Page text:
I read a report entitled Exterior Building Maintenance and Repairs

This was a study commissioned by the BOD in 1998 to review the options available for exterior siding with an eye towards achieving a long term solution to the current problems of maintenance (this wording is contained in the report). The architectural firm PMR, reviewed three different types of siding, vinyl, cementitious wood, and natural wood and assess their relative value towards creating a long term, cost effective solution to the siding issue.  The conclusion they reached is that natural wood is the most cost effective, long term solution for Coburn Woods.  Additionally, they advised that by working together with the maintenance staff, they could review the areas to be re-sided in wood and make some modifications that would make the installation more permanent.

“It is doubtful that the resulting installation will cost significantly more and it is our expecation that by properly treating the flashing and details at roof and wall intersections and on overhangs, water can be directed away from the interior of the buildings and as a result rot and deterioration will be significantly reduced. If we are retained to review the assessment prepared by your saff, we will make specific suggestions in the form of sketch details to show how we would address each of the conditions of deterioration which presently exist with an eye towards reducing long term maintenance costs. Based on these, cost impacts can be analyzed by your staff and you can be kept informed of costs.”

November 13, 2007 at 11:28 pm Leave a comment

I think we’re asking the wrong question.

We segued from looking at vinyl siding as an option to enhance the value of our homes to how to remedy the rotting siding. In that transition the question of how to pay for it should have gone from us, as homeowners, to Evergreen–but it didn’t. Many of the homeowners are stressing over how they are going to manage paying for this. I don’t understand why this is part of the discussion. Part of Evergreen’s responsibility is to maintain the siding. From what I can see, there has been gross negligence on their part. Therefore, the question to them from us should be when and how are they going to fix this.

November 13, 2007 at 10:31 pm Leave a comment

Why do all roads in the Woods lead to vinyl siding?

We’ve seen it coming for months now–the push for vinyl siding. Despite the concerns of many of the homeowners, both the board (or at least some of them) and the management company have pushed this agenda to the forefront. When the appeal to the owners to increase the value of their homes by “upgrading” to vinyl siding didn’t fly, tours of homes with wood rot were given. I attended one of the meetings and had to agree with one of the attendees who said she was not pleased with the scare tactics being used to present the case for vinyl siding.

No one can argue that there is wood rot on some of the homes, but the management company would have you believe that you could walk up to any unit, punch a hole in the side and find damage. How did they know which houses to go to? From what I know, many if not most of the owners of the homes on the tour had put in work orders or notified Evergreen in some manner that there were problems. For a variety of reasons, these notifications went unheeded, some of them for years.  Additionally, the siding that was done in the recent past was done in a slap dash manner, everything from only partially addressing the issue to using unpainted wood.  Of course it’s hard to expect perfection when the work was done by non-professionals during winter stormy weather. (The work in my cul-de-sac was done in January in cold, sleeting conditions, and the workers had to keep going under the tarp where a gas burner was used to keep warm).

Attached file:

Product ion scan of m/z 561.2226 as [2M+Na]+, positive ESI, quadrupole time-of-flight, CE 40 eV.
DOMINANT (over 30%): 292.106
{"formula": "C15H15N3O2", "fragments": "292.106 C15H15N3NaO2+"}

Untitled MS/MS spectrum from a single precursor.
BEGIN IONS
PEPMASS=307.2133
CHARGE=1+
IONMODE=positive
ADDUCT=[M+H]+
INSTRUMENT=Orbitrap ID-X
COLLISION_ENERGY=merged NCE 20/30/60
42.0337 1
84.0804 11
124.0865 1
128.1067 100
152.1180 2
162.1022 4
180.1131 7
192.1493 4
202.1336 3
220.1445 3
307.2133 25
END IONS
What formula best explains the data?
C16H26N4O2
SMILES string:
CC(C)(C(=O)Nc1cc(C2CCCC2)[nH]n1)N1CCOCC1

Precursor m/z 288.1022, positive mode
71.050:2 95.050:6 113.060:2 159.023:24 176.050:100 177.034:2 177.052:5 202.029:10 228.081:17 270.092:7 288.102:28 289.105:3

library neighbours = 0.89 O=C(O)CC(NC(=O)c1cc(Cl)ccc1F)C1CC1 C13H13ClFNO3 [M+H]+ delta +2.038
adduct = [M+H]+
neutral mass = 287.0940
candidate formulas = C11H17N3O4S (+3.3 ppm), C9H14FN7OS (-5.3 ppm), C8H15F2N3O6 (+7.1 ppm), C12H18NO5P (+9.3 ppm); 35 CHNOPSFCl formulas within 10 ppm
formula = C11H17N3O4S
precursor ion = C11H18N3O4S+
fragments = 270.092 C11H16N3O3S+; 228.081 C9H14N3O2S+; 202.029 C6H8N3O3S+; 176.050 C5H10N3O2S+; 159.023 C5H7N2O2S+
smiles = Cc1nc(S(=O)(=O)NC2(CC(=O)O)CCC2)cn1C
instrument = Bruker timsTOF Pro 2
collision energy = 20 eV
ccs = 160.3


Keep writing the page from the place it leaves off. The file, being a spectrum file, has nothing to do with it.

It’s amazing to me how neglect on the part of the management company now becomes our problem. Aren’t we paying them to keep up, maintain,  the property? While some of the wood rot comes with the territory, simple maintenance and prevention (like removing overhanging branches) should address much of that.  

Unit #13, which has become the poster child for the vinyl push, is in drastic shape. Aside from design flaws, the requests for remediation from the owner went unanswered.  Now the situation is so bad that extensive work has to be done. As if that’s not bad enough, it seems that professional help wasn’t called in, and apparently the remedial work being done might not be up to par. The owner has a right to expect that his situation be addressed immediately and the work be up to code. Instead, we’re told that vinyl siding will save the day here, and that a vinyl siding company has agreed to do this for free.  Not only will the look of vinyl siding disturb the design integrity of the Woods, it may cover up existing problems.

I think that all wood rot should be remediated as soon as possible. After the water project is done and after the road project is done, we can look at the vinyl siding proposal. Hopefully when it comes to that time, we will be able to weigh the findings of the siding committee and come to a logical decision. In the meantime, I hope we can go about this in a reasonable manner.


November 11, 2007 at 4:25 pm 1 comment

Welcome to neighbor to neighbor

 I hope that through this tool we will become better neighbors and happier homeowners.

June 26, 2006 at 7:18 pm 1 comment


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